Faster medicine: £56 million innovation centre for Scotland

Medical manufacturing facility.
The new centre will offer businesses support to transform processes and technologies.

A new centre to help companies develop processes and technologies for manufacturing medicines could benefit future generations by helping new medicines reach patients safely and quickly.

By supporting both start-ups and multinational pharmaceutical companies it’s hoped that the speed in which new medicines reach the market will increase significantly.

It is one of the biggest health challenges facing society and aligns with the leading-edge healthcare challenge – part of the government’s modern Industrial Strategy. The project will receive £13 million from the Industrial Strategy Challenge Fund. This funding is provided by UK Research and Innovation, through Innovate UK.

The rest of the funding for the £56 million centre will be provided by Scottish Enterprise, alongside private industry support from AstraZeneca and GSK.

Global market

It is hoped that the new investment into UK medicines manufacturing will help the country access a global market said to be worth £98 billion.

The MMIC is intended to help the UK lead the world in the development of new technologies and processes in small molecule pharmaceutical and fine chemical manufacturing. This is how the majority of medicines are currently made and the centre is intended to boost capabilities in these forms of manufacturing medicines.

UK Minster, Lord Duncan, said:

This is great news for the UK’s world-leading Life Sciences sector, and especially important for Scotland in re-enforcing its global reputation as a centre for cutting edge scientific endeavour. We need more new medicines to tackle deadly diseases more quickly, and we want to see more of their research and manufacture done here in the UK, bringing highly skilled jobs and greater prosperity with it.

Paul Wheelhouse, Scottish Government Minister for Business, Innovation and Energy added:

This will help to make Scotland the location of choice for the life sciences community and help us grow the industry’s contribution to the Scottish Economy by 90%, to £8 billion by 2025.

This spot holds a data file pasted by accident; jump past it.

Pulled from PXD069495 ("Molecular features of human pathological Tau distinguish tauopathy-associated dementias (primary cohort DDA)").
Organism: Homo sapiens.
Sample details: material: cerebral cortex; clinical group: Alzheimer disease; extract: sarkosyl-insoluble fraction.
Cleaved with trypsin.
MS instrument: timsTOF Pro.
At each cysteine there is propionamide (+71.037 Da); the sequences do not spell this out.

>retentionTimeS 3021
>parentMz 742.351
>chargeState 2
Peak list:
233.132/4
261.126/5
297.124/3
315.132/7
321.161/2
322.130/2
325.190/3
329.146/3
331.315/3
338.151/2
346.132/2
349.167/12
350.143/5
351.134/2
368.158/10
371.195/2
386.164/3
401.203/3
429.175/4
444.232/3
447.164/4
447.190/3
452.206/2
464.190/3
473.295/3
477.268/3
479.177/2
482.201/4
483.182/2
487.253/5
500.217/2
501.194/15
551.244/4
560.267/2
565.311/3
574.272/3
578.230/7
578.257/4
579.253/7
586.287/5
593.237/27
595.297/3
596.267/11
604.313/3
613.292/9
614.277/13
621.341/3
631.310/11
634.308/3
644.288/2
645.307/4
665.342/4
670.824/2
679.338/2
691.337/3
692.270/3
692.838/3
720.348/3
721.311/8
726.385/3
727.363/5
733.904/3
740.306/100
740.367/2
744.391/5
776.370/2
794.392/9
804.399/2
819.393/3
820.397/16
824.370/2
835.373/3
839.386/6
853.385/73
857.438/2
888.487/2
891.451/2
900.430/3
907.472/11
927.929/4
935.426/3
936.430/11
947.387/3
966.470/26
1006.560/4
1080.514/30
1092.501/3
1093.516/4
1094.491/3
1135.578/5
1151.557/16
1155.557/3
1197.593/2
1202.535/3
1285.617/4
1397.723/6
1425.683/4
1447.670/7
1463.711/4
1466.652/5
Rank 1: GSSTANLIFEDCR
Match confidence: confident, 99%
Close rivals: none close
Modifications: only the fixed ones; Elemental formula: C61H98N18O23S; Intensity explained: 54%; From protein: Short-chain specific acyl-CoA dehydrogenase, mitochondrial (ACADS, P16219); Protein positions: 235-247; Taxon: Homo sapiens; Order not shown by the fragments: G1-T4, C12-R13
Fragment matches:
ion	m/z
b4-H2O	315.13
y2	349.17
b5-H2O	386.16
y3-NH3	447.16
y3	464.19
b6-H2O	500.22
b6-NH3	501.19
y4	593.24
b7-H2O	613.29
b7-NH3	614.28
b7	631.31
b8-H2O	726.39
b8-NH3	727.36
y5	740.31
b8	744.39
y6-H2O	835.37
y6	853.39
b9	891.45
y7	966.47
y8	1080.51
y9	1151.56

The centre will also be well placed to support new business start-ups and spin-outs and enable established life and chemical science companies to profit from innovation.

Centre expectations

The MMIC is expected to lead to £80 million in research and development investment by 2028 and create 80 jobs directly by 2023, with 90 created or retained by companies involved in the design and building of the centre.

A significant number of jobs are also expected to arise through indirect employment from start-ups, SMEs and larger companies that benefit from the work done at the MMIC.

Ian Campbell, Innovate UK Executive Chair, said:

UK Research and Innovation is leading the charge to bring the UK government’s modern Industrial Strategy to life – translating research into commercial success, building on our industrial strengths and sustaining economic prosperity across our communities.

The new MMIC promises to enhance Scotland’s reputation as a trusted centre for high value manufacturing, while transforming the UK’s standing within the global pharmaceutical industry.


The proposal for the centre has been developed with significant industry input. The project was led by the Medicines Manufacturing Industry Partnership (MMIP), which consists of a number of pharmaceutical companies including GSK and AstraZeneca.

The MMIP, alongside the Centre for Process Innovation (CPI) in partnership with the Centre for Continuous Manufacturing and Crystallisation (CMAC) led by the University of Strathclyde, will run the centre.

Andy Evans, Chair of the MMIP and Head of Macclesfield Site for AstraZeneca said:

Our ambition is for patients worldwide to benefit from the accelerated adoption of emerging and novel medicine manufacturing technologies developed in the UK.

Chair of the Scottish Life Sciences Industry Leadership Group, and Vice President, Head of Global Manufacturing and Supply Strategy for GSK, Dr Dave Tudor, said:

Industry, government, academia and others need to work together to secure an internationally competitive leadership position for the UK in life sciences for the long-term.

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